E.J. Brooks Co. v. Cambridge Security Seals, No. 16-207 (2d Cir. 2017)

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Justia Opinion Summary

After a jury awarded damages based on CSS's avoided costs in a misappropriation and unfair competition action, TydenBrooks requested mandatory prejudgment interest under section 5001(a) of the New York Civil Practice Law and Rules (CPLR). The Second Circuit affirmed the district court's denial of relief insofar as it related to CSS's liability. The court otherwise reserved judgment as to damages and certified the following questions to the New York Court of Appeals: 1. Whether, under New York law, a plaintiff asserting claims of misappropriation of a trade secret, unfair competition, and unjust enrichment can recover damages that are measured by the costs the defendant avoided due to its unlawful activity. 2. If the answer to the first question is "yes," whether prejudgment interest under New York Civil Practice Law and Rules 5001(a) is mandatory where a plaintiff recovers damages as measured by the defendant's avoided costs.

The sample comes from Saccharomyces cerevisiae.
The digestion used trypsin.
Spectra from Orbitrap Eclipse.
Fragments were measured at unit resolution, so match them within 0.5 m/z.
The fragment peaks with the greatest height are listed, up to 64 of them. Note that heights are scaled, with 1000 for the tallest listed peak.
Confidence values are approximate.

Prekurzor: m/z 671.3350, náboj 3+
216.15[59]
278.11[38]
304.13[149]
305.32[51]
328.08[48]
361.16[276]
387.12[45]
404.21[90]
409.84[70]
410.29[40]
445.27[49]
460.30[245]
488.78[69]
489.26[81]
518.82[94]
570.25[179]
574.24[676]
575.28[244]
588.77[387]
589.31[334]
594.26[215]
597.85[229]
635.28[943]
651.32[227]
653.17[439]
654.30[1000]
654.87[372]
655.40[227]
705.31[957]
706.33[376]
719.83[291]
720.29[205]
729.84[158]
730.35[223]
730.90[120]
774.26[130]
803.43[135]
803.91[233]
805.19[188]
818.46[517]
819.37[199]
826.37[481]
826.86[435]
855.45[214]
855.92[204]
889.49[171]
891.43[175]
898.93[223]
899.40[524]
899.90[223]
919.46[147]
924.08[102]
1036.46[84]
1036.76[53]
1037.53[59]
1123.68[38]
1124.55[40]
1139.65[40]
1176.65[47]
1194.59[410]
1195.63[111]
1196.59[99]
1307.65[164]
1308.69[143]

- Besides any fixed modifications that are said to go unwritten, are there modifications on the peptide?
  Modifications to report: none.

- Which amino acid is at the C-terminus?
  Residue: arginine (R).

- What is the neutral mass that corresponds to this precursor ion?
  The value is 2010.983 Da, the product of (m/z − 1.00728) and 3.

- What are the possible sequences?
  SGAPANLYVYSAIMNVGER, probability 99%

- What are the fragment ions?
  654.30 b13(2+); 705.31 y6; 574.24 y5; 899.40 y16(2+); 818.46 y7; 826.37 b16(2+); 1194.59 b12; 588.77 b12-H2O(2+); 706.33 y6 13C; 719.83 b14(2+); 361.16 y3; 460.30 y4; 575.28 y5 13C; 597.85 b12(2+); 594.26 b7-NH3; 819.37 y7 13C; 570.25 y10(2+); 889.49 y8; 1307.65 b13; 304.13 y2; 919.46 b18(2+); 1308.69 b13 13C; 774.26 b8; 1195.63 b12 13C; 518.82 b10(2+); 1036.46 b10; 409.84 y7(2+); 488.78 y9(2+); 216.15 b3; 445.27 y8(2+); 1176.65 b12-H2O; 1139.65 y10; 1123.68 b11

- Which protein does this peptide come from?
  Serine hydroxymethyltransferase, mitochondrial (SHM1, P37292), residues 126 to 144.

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16 207 cv(L) E.J. Brooks Co. v. Cambridge Sec. Seals 1 2 3 UNITED STATES COURT OF APPEALS FOR THE SECOND CIRCUIT 4 August Term, 2016 5 6 (Argued: November 14, 2016 Decided: June 5, 2017) 7 Docket Nos. 16 207 cv(L), 16 259 cv(XAP) 8 9 10 11 12 13 14 15 16 17 18 19 20 21 22 23 24 _____________________________________ 25 26 27 28 29 30 31 32 E.J. BROOKS COMPANY, d/b/a TYDENBROOKS, Plaintiff–Counter Defendant– Appellant–Cross Appellee, v. CAMBRIDGE SECURITY SEALS, Defendant–Counter Claimant– Appellee–Cross Appellant. _____________________________________ Before: KEARSE, LOHIER, and DRONEY, Circuit Judges. E.J. Brooks Company, d/b/a TydenBrooks (“TydenBrooks”), prevailed at trial in its claims against Cambridge Security Seals (“CSS”) for misappropriation of trade secrets, unfair competition, and unjust enrichment under New York law. The United States District Court for the Southern District of New York (Preska, then C.J.) instructed the jury that damages for these claims should be measured by the costs CSS avoided rather than the losses TydenBrooks sustained by virtue The Clerk of Court is directed to amend the caption as set forth above. 1 2 3 4 5 6 7 8 9 10 11 12 13 14 15 16 17 18 19 20 21 22 23 24 25 of the misappropriation and unfair competition. After the jury awarded damages based on CSS’s avoided costs, TydenBrooks requested mandatory prejudgment interest pursuant to section 5001(a) of the New York Civil Practice Law and Rules (“CPLR”), which the District Court denied. We affirm the judgment insofar as it relates to CSS’s liability. We otherwise defer decision on this appeal and cross appeal in order to certify the following two questions to the New York Court of Appeals: First, “whether, under New York law, a plaintiff asserting claims of misappropriation of a trade secret, unfair competition, and unjust enrichment can recover damages that are measured by the costs the defendant avoided due to its unlawful activity.” Second, “if the answer to the first question is ‘yes,’ whether prejudgment interest under CPLR § 5001(a) is mandatory where a plaintiff recovers damages as measured by the defendant’s avoided costs.” DANIEL GOLDMAN (Kerri Ann Law, Claudia Pak, Sam Koch, on the brief), Kramer Levin Naftalis & Frankel LLP, New York, NY, for Plaintiff–Counter Defendant– Appellant–Cross Appellee. HOWARD SCHUB (Daniel J. Fetterman, on the brief), Kasowitz, Benson, Torres & Friedman LLP, New York, NY, for Defendant–Counter Claimant–Appellee–Cross Appellant. LOHIER, Circuit Judge: 26 Both parties challenge a judgment of the United States District Court for 27 the Southern District of New York (Preska, then C.J.) following a jury trial. At 28 trial, plaintiff E.J. Brooks Company, d/b/a TydenBrooks (“TydenBrooks”), largely 29 prevailed in its claims against defendant Cambridge Security Seals (“CSS”) and 30 three former TydenBrooks employees (with whom TydenBrooks thereafter 2 1 settled) for misappropriation of trade secrets, unfair competition, and unjust 2 enrichment under New York law.1 This case principally involves questions of 3 New York law relating to whether a plaintiff asserting these claims can recover 4 damages measured by the costs the defendant avoided rather than the losses the 5 plaintiff sustained by virtue of the misappropriation and unfair competition. On 6 appeal, the parties agree that there is no decision of the New York State courts to 7 which we can confidently point to decide whether the defendant’s avoided costs 8 are a permissible measure of damages for these claims. Nor, in our view, have 9 the New York courts clearly answered a second question that we are asked to 10 consider, namely, whether prejudgment interest under section 5001(a) of New 11 York’s Civil Practice Law and Rules (“CPLR”) is mandatory where a plaintiff 12 recovers, if appropriate, damages as measured by the defendant’s avoided costs. 13 For these reasons, the appeal and cross appeal present two damages 14 related questions that have not been resolved by the New York Court of Appeals 15 and implicate significant New York State interests. As we reject CSS’s other Federal jurisdiction was initially premised on TydenBrooks’s claims under the federal Lanham Act. The Lanham Act claims were dismissed by stipulation of the parties in 2015. 1 3 1 challenges,2 the resolution of these two questions may dispose of this appeal. 2 Accordingly, we affirm the judgment as to liability, reserve decision as to 3 damages, and certify the following two questions to the New York Court of 4 Appeals: 5 6 7 8 9 1. Whether, under New York law, a plaintiff asserting claims of misappropriation of a trade secret, unfair competition, and unjust enrichment can recover damages that are measured by the costs the defendant avoided due to its unlawful activity. CSS challenges the District Court’s preclusion of certain evidence at trial that, according to CSS, supported its position that the trade secret at issue in this case was not valuable. Because we conclude that the District Court did not commit evidentiary “errors that were a clear abuse of discretion that were clearly prejudicial to the outcome of the trial,” we reject each of these challenges. Marshall v. Randall, 719 F.3d 113, 116 (2d Cir. 2013) (quotation marks omitted). First, CSS argues that the District Court erred in excluding four financial documents that, it claims, showed that TydenBrooks believed it did not own valuable trade secrets. But the District Court properly determined that the documents had no probative value without expert testimony to explain them, which CSS declined to provide. Second, the District Court did not err in limiting CSS’s direct examination of a lay witness engineer because the engineer did not personally develop or work with the specific manufacturing process at issue and had not been qualified as an expert witness. See United States v. Garcia, 413 F.3d 201, 215 (2d Cir. 2005). Third, even assuming that it was error for the District Court to exclude internal documents and emails that, CSS argues, show TydenBrooks’s directors expressing doubts about its manufacturing process, we conclude the error was harmless. We have reviewed all of CSS’s remaining challenges to evidentiary rulings, jury instructions, and the damages award that are not encompassed by the certified questions, and we conclude that they are without merit. 2 4 1 2 3 4 2. If the answer to the first question is “yes,” whether prejudgment interest under New York Civil Practice Law and Rules § 5001(a) is mandatory where a plaintiff recovers damages as measured by the defendant’s avoided costs. 5 BACKGROUND 6 TydenBrooks is the largest manufacturer of plastic security seals in the 7 United States. CSS was founded in 2010 and began manufacturing plastic 8 security seals at the end of 2011. As relevant here, in 2012 TydenBrooks filed this 9 lawsuit against CSS and former TydenBrooks employees who went to work for 10 CSS, accusing them of misappropriation of trade secrets, civil conspiracy, unfair 11 competition, and unjust enrichment, all in violation of New York law. 12 At trial, TydenBrooks claimed that CSS had copied and profited from 13 TydenBrooks’s automated process for manufacturing plastic security seals, 14 which are used to detect and prevent tampering with containers and other 15 products. In support of its claim, TydenBrooks introduced evidence that it 16 treated the process as a trade secret. That contention was vigorously disputed by 17 CSS, which sought to introduce evidence that TydenBrooks’s manufacturing 18 process was neither secret nor unique. The jury ultimately found that CSS was 19 liable for misappropriation of a trade secret, unfair competition, and unjust 20 enrichment. 5 1 The issue of damages proved to be thornier. TydenBrooks initially sought 2 recovery of its lost profits and sales and disgorgement of CSS’s gross profits. It 3 later abandoned those theories, electing instead to pursue an “avoided costs” 4 theory in which damages are calculated as the total costs CSS avoided by not 5 developing its own manufacturing process. To support its avoided costs theory 6 at trial, TydenBrooks relied primarily on the testimony of its damages expert, Dr. 7 Robert Vigil. Dr. Vigil estimated that, as a result of its misappropriation of the 8 manufacturing process, CSS saved between $6.1 million and $12.2 million in 9 costs—or $7.8 million to $16.6 million when he included costs associated with 10 employee benefit payments.3 In his calculations, Dr. Vigil assumed that CSS’s 11 capital cost savings equaled the capital costs that TydenBrooks incurred to 12 develop its own machines in the first instance. For its part, CSS did not 13 introduce any expert trial testimony relating to damages and elected instead to 14 rely on its cross examination of Dr. Vigil. On cross examination, Dr. Vigil 15 acknowledged that he tried but failed to calculate CSS’s profits because the 16 “profit information from [CSS] was not sufficient.” Dr. Vigil’s estimate of the labor costs savings derived from the calculations of yet another TydenBrooks expert who determined the time savings that CSS enjoyed because it did not have to pay employees to develop the machines from scratch. 3 6 1 At TydenBrooks’s request, the District Court instructed the jury that 2 TydenBrooks sought damages on each of its claims “based on the defendants’ 3 avoided costs.” It explained that the jury would have to compare “actual costs 4 incurred by the defendant . . . with the costs it would have incurred to produce 5 the same products without the use and knowledge of [TydenBrooks’s] 6 manufacturing process.” The District Court also instructed the jury that it 7 should consider three factors in measuring damages: (1) whether CSS “realized 8 savings in research and development costs, including the time and resources 9 typically devoted to researching and developing a new manufacturing process,” 10 (2) whether CSS “gained a competitive advantage in being able to bring its 11 plastic indicative security seals to market earlier than competitors,” and 12 (3) whether CSS “realized any savings in [its] operating costs, including savings 13 from the avoidance of certain labor expenses and from increased productivity 14 resulting from the efficiencies of the [misappropriated] manufacturing process.” 15 On May 4, 2015, the jury rendered a verdict in favor of TydenBrooks and 16 awarded it $3.9 million in total damages against CSS: $1.3 million each for three 17 of TydenBrooks’s four claims under New York law (misappropriation of trade 18 secrets, unfair competition, and unjust enrichment). The District Court entered 7 1 judgment on the verdict against CSS in the amount of $3.9 million on May 13, 2 2015. The following day, TydenBrooks moved to amend the judgment to include 3 prejudgment interest from February 11, 2011 to May 13, 2015 at nine percent per 4 annum under sections 5001 and 5004 of the CPLR. In December 2015 the District 5 Court denied TydenBrooks’s motion, noting that the jury was specifically 6 instructed that “[d]amages are assessed from the date of the misappropriation 7 and/or unfair use through the date on which the verdict is given.” In the District 8 Court’s view, that instruction provided “a clear reason to believe that the jury’s 9 damage award was intended to compensate Plaintiff for injuries suffered during 10 the same time period that an award of prejudgment interest would otherwise 11 account for.” As a result, the District Court concluded, “to award [TydenBrooks] 12 additional interest for that prejudgment period . . . would constitute a windfall 13 double recovery.” 14 15 This appeal and cross appeal followed. DISCUSSION 16 1. Damages and Avoided Costs 17 As noted, the District Court instructed the jury that TydenBrooks sought 18 damages on each of its claims “based on the defendants’ avoided costs,” which 8 1 required the jury to compare “actual costs incurred by the defendant . . . with the 2 costs it would have incurred to produce the same products without the use and 3 knowledge of [TydenBrooks’s] manufacturing process.” Joint App’x 918–19. 4 CSS argues that it was error to instruct the jury that damages could be calculated 5 based on CSS’s “avoided costs.” It insists that New York law rejects such a 6 measure of damages if the plaintiff’s losses and the defendant’s profits are 7 themselves calculable. 8 We have recognized that the profit unjustly received by a defendant in 9 trade secret cases is “an appropriate measure of damages under New York law.” 10 Softel, Inc. v. Dragon Med. & Sci. Commc’ns, Inc., 118 F.3d 955, 969 (2d Cir. 1997) 11 (citing David Fox & Sons, Inc. v. King Poultry Co., 23 N.Y.2d 914 (1969)). We 12 have also recognized that “[t]he amount of damages recoverable in an action for 13 misappropriation of trade secrets” may alternatively “be measured . . . by the 14 plaintiff’s losses,” although we have said this without specifically referencing 15 New York law. A.F.A. Tours, Inc. v. Whitchurch, 937 F.2d 82, 87 (2d Cir. 1991). 16 And in those trade secret cases where measuring either the defendant’s profits or 17 the plaintiff’s losses is too hard or speculative, we have approved the concept of 18 a “reasonable royalty award” that “attempts to measure a hypothetically agreed 9 1 value of what the defendant wrongfully obtained from the plaintiff.” Vt. 2 Microsystems, Inc. v. Autodesk, Inc., 88 F.3d 142, 151 (2d Cir. 1996). 3 Even the “avoided costs” measure of damages finds some support in New 4 York law. A century ago in New York Bank Note Co. v. Hamilton Bank Note 5 Engraving & Printing Co., the New York Court of Appeals suggested that 6 awarding the plaintiff the amount of costs saved by the defendant as a result of 7 its wrongful use of a proprietary device might reflect an appropriate measure of 8 damages under some circumstances. 180 N.Y. 280, 295–97 (1905). There, the 9 plaintiff, New York Bank Note Company, had been awarded all of the profits of 10 the defendant, who had used New York Bank Note’s proprietary printing press 11 in breach of a contract. Recognizing that such an award would hand a windfall 12 to New York Bank Note because not all of defendant’s profits “necessarily or 13 presumptively proceed[ed]” from the use of the proprietary press, the Court of 14 Appeals concluded that “the plaintiff was entitled to recover[,] not the profit 15 made by the defendant . . . , but the profit that company made from the use of the 16 restricted presses.” Id. at 295–96. The Court of Appeals then remanded with 17 instructions that New York Bank Note be awarded only “the difference between 18 the cost of printing on the [proprietary] presses and the cost of printing by other 10 1 means or devices open to the defendant.” Id. at 297. But New York Bank Note 2 involved a contract claim, not claims of misappropriation of trade secrets or 3 unfair competition. 4 Our own Court also appears to have endorsed a course similar to the 5 District Court’s avoided costs approach in a contract case. In Matarese v. Moore 6 McCormack Lines, we affirmed an award of damages under New York law 7 based on a calculation of costs avoided by the defendant. 158 F.2d 631, 635–37 8 (2d Cir. 1946). There, an agent of the defendant promised the plaintiff one third 9 of the savings that the defendant would accrue from using the plaintiff’s devices, 10 which were designed to help the defendant’s stevedores load and unload cargo 11 more safely and efficiently. We concluded that the defendant was liable under a 12 theory of unjust enrichment for its failure to pay, and we approved the district 13 court’s jury instructions permitting the jury to award damages based on the 14 “reasonable value of the use of the devices and the reasonable value of the 15 services rendered by the plaintiff.” Id. at 635 (quotation marks omitted). The 16 value to the defendant, we stated, included savings in the form of lower labor 17 costs, insurance premiums, storage costs, and material costs. Id. at 635–36. But 18 because Matarese involved a claim of unjust enrichment in the context of a 11 1 specific promise to pay the equivalent of accrued savings, its utility in resolving 2 this case is limited. 3 Recognizing that neither Matarese nor New York Bank Note fully answers 4 the question before us, TydenBrooks urges that we turn to the Restatement 5 (Third) of Unfair Competition (the “Restatement”) to determine how the New 6 York Court of Appeals would decide the damages question in this case. Relying 7 expressly on Matarese, the Restatement commends using the amount of avoided 8 costs as a measure of damages in unfair competition cases where “the benefit 9 derived by the defendant consists primarily of cost savings, such as when the 10 trade secret is a more efficient method of production.” Restatement § 45 cmt. f & 11 Reporters’ Note to cmt. f (1995); see also id. cmt. d. Although we recognize that 12 comments d and f of Section 45 in particular appear to support the avoided costs 13 approach, we cannot say with certainty that those provisions of the Restatement 14 accurately describe New York law with respect to calculating damages in trade 15 secret and unfair competition cases. We note that the New York Court of 16 Appeals has never even cited the Restatement, while the Appellate Division has 17 cited it only four times, in ways that are not helpful to our resolution of this 18 appeal. See N. State Autobahn, Inc. v. Progressive Ins. Grp. Co., 953 N.Y.S.2d 96, 12 1 103, 106 (2d Dep’t 2012); Mann ex rel. Akst v. Cooper Tire Co., 816 N.Y.S.2d 45, 2 52 (1st Dep’t 2006); Pullman Grp., LLC v. Prudential Ins. Co., of Am., 733 3 N.Y.S.2d 1, 2 (1st Dep’t 2001); Wiener v. Lazard Freres & Co., 672 N.Y.S.2d 8, 15 4 (1st Dep’t 1998). Ten New York Supreme Court decisions have cited the 5 Restatement, all for propositions irrelevant to the damages question at issue 6 here.4 We therefore have little if any reason to think that New York has 7 incorporated the Restatement’s black letter or comments into its law on trade 8 secrets or unfair competition. 9 In short, neither our Court nor the New York courts appear to have 10 approved the specific type of award in this case—that is, the costs that CSS 11 avoided by using TydenBrooks’s manufacturing process. To the contrary, New 12 York courts have suggested that the measure of damages in trade secret cases, 13 even when measured by reference to a defendant’s profits, should correspond to 14 a plaintiff’s losses as a means of compensation. See Epstein Eng’g, P.C. v. 15 Cataldo, 1 N.Y.S.3d 38, 39 (1st Dep’t 2015); Suburban Graphics Supply Corp. v. 4 A more recent Supreme Court decision asserted (in a footnote) that the Restatement “has been incorporated into New York’s trade secrets law,” but cited for support an Appellate Division case, Wiener, that itself merely refers to the Restatement’s definition of a trade secret, not to incorporation. Zylon Corp. v Medtronic, Inc., No. 650523/08, 2015 N.Y. Misc. LEXIS 1276, at *27 n.8 (N.Y. Sup. Ct. Apr. 17, 2015) (citing Wiener, 672 N.Y.S.2d at 15). 13 1 Nagle, 774 N.Y.S.2d 160, 163–64 (2d Dep’t 2004); Hertz Corp. v. Avis, Inc., 485 2 N.Y.S.2d 51, 54 (1st Dep’t 1985); Am. Elecs., Inc. v. Neptune Meter Co., 290 3 N.Y.S.2d 333, 335 (1st Dep’t 1968). Assuming New York requires that trade 4 secret damages bear some connection to the plaintiff’s losses, it is not apparent to 5 us that assessing damages based on the defendant’s avoided costs satisfies the 6 requirement. Whether avoided costs can be a measure of damages in trade secret 7 cases under New York law presents, then, an unresolved policy decision “that 8 the New York Court of Appeals is better situated than we are to make.” Caronia 9 v. Philip Morris USA, Inc., 715 F.3d 417, 450 (2d Cir. 2013) (quotation marks 10 omitted). 11 2. Prejudgment Interest 12 TydenBrooks appeals the District Court’s denial of its motion to amend the 13 judgment to include prejudgment interest pursuant to section 5001(a) of the 14 CPLR. “New York law does not permit the trial court to exercise any discretion 15 where a party is entitled to such interest as a matter of right.” New England Ins. 16 Co. v. Healthcare Underwriters Mut. Ins. Co., 352 F.3d 599, 603 (2d Cir. 2003) 17 (quotation marks omitted). “However, New York law also provides that where 18 there is a possibility that the jury award already allowed interest, no further 14 1 prejudgment interest can be recovered on the verdict.” Trademark Research 2 Corp. v. Maxwell Online, Inc., 995 F.2d 326, 342 (2d Cir. 1993). 3 In response to TydenBrooks’s motion to amend the judgment, the District 4 Court concluded that prejudgment interest was not required because the jury’s 5 award already compensated TydenBrooks for the entire pre verdict period. To 6 be sure, prejudgment interest was not specifically mentioned in the trial 7 testimony, on the verdict form, or during the jury instructions. Nor was there 8 any other concrete basis in the record to suggest that the jury included such 9 interest. Cf. Bamira v. Greenberg, 744 N.Y.S.2d 367, 369 (1st Dep’t 2002). 10 Nevertheless, the District Court relied on its instruction that the jury should 11 assess damages “from the date of the misappropriation and/or unfair use 12 through the date on which the verdict is given.” Joint App’x 919. According to 13 the District Court, that instruction told the jury to award damages accrued up 14 through the date of the verdict, leaving no need for an additional award of 15 prejudgment interest. 16 As relevant here, section 5001(a) uses language suggesting that 17 prejudgment interest is mandatory in cases involving misappropriated property: 18 “Interest shall be recovered upon a sum awarded because of . . . an act or 15 1 omission depriving or otherwise interfering with title to, or possession or 2 enjoyment of, property.” N.Y. C.P.L.R. § 5001(a) (emphasis added); see Mallis v. 3 Bankers Tr. Co., 717 F.2d 683, 695 (2d Cir. 1983) (“Courts applying § 5001(a) have 4 without qualification awarded interest as a matter of right whenever any tortious 5 conduct causes pecuniary damage to tangible or intangible property interests.”). 6 Notwithstanding the mandatory language of the statute, some New York courts 7 appear to have forged an exception to mandatory prejudgment interest to 8 prevent windfalls in favor of plaintiffs. See Bamira, 744 N.Y.S.2d at 369 9 (explaining that purpose of prejudgment interest is “to make the aggrieved party 10 whole” and vacating interest award because it “would constitute a windfall 11 double recovery”); Kaiser v. Fishman, 590 N.Y.S.2d 230, 234 (2d Dep’t 1992) 12 (“The award of interest is founded on the theory that there has been a 13 deprivation of use of money or its equivalent and that the sole function of 14 interest is to make whole the party aggrieved. It is not to provide a windfall for 15 either party.”); see also Julien J. Studley, Inc. v. Gulf Oil Corp., 425 F.2d 947, 949 16 (2d Cir. 1969) (describing section 5001 as “New York’s latest effort to enforce the 17 policy enunciated by Chief Judge Cardozo in Prager v. New Jersey Fid. & Plate 16 1 Glass Ins. Co., 245 N.Y. 1, 5–6 [] (1927), that ‘[i]nterest must be added if we are to 2 make the plaintiff whole’”). 3 Here, as we have explained, TydenBrooks received damages based on 4 CSS’s avoided costs rather than losses TydenBrooks suffered. The damages 5 award did not purport to compensate TydenBrooks “for the loss of the use of 6 money [it was] entitled to receive.” Kassis v. Teachers’ Ins. & Annuity Ass’n, 786 7 N.Y.S.2d 473, 474 (1st Dep’t 2004). So it is not clear that TydenBrooks was 8 entitled to recover in a way that “tak[es] into account the time value of money.” 9 Id. (quotation marks omitted). The jury charge appeared to reflect this 10 understanding: the District Court instructed the jury to make TydenBrooks 11 whole by assessing damages up through the date of the verdict. Under an 12 avoided costs theory of damages, in which the award to TydenBrooks is 13 measured in terms of costs that CSS did not pay rather than in terms of money 14 TydenBrooks lost, any prejudgment interest award could well constitute a 15 windfall because TydenBrooks was not deprived of the use of those avoided 16 costs. 17 18 In a case in which the damages awarded are not clearly compensatory under New York law, we find it hard to square the mandatory language of 17 1 section 5001 with the import of the New York decisions, cited above, that suggest 2 that prejudgment interest under the statute is not mandatory where a windfall is 3 the likely result. Here, too, we think that resolving whatever tension exists 4 between the statutory language of section 5001(a), the New York State court 5 decisions, and the propriety of avoided costs as a measure of damages is better 6 left to the New York Court of Appeals. 7 8 9 CERTIFICATION Second Circuit Local Rule 27.2 permits us to certify to the New York Court of Appeals “determinative questions of New York law [that] are involved in a 10 case pending before [us] for which no controlling precedent of the Court of 11 Appeals exists.” N.Y. Comp. Codes R. & Regs. tit. 22, § 500.27(a); see also N.Y. 12 Const. art. VI, § 3(b)(9). “In deciding whether to certify a question, we consider: 13 (1) the absence of authoritative state court interpretations of [the law in 14 question]; (2) the importance of the issue to the state, and whether the question 15 implicates issues of state public policy; and (3) the capacity of certification to 16 resolve the litigation.” Georgitsi Realty, LLC v. Penn Star Ins. Co., 702 F.3d 152, 17 158 (2d Cir. 2012) (quotation marks omitted). Here, each factor favors 18 certification as to each of the questions. 18 1 First, as we have explained, no state appellate court has grappled with 2 whether New York law permits a plaintiff asserting claims of misappropriation 3 of a trade secret, unfair competition, and unjust enrichment to recover damages 4 that are measured by the costs the defendant avoided due to its unlawful 5 activity. Nor has any New York State appellate court held that there are 6 exceptions to section 5001(a)’s mandatory language in cases where damages are 7 not meant to be compensatory. This factor weighs heavily in favor of 8 certification: “‘New York has a strong interest in deciding the issue certified 9 rather than having the only precedent on point be that of the federal court, which 10 may be mistaken.’” Carney v. Philippone, 332 F.3d 163, 172 (2d Cir. 2003) 11 (quoting Great N. Ins. Co. v. Mount Vernon Fire Ins. Co., 143 F.3d 659, 662 (2d 12 Cir. 1998)). 13 Second, issues relating to New York State law governing the protection of 14 trade secrets, the form of remedy for victims of misappropriation, and the 15 availability of prejudgment interest entail careful policy judgments. A New York 16 court should determine in the first instance which of these policy judgments 17 ought to prevail. See Sealed v. Sealed, 332 F.3d 51, 59 (2d Cir. 2003). 19 1 If on certification the New York Court of Appeals determines that avoided 2 costs are an inappropriate measure of damages in trade secret cases, we would 3 be required to vacate the judgment and remand for further proceedings, thereby 4 ending the appeal. See Chauca v. Abraham, 841 F.3d 86, 95 (2d Cir. 2016). On 5 the other hand, if the New York Court of Appeals were to conclude that avoided 6 costs may appropriately be assessed in this case and that prejudgment interest 7 under section 5001(a) of the CPLR is not required, we would affirm the District 8 Court’s judgment, having rejected CSS’s other challenges. In short, certification 9 here has the “capacity to resolve this litigation.” Caronia, 715 F.3d at 449. 10 CONCLUSION 11 For the foregoing reasons, we AFFIRM the District Court’s judgment as to 12 liability, RESERVE decision as to damages, and CERTIFY the following two 13 questions to the New York Court of Appeals: 14 15 16 17 18 19 20 21 22 23 1. Whether, under New York law, a plaintiff asserting claims of misappropriation of a trade secret, unfair competition, and unjust enrichment can recover damages that are measured by the costs the defendant avoided due to its unlawful activity. 2. If the answer to the first question is “yes,” whether prejudgment interest under New York Civil Practice Law and Rules § 5001(a) is mandatory where a plaintiff recovers damages as measured by the defendant’s avoided costs. 20 1 In certifying these questions, we understand that the New York Court of Appeals 2 may reformulate or expand the certified questions as it deems appropriate. 3 It is hereby ORDERED that the Clerk of this Court transmit to the Clerk of 4 the New York Court of Appeals a certificate in the form attached, together with a 5 copy of this opinion and a complete set of briefs, appendices, and the record filed 6 by the parties in this Court. This panel will retain jurisdiction to decide the case 7 once we have had the benefit of the views of the New York Court of Appeals or 8 once that court declines to accept certification. Decision is RESERVED. 9 10 CERTIFICATE The foregoing is hereby certified to the Court of Appeals of the State of 11 New York pursuant to Second Circuit Local Rule 27.2 and New York Codes, 12 Rules, and Regulations title 22, § 500.27(a), as ordered by the United States Court 13 of Appeals for the Second Circuit. 21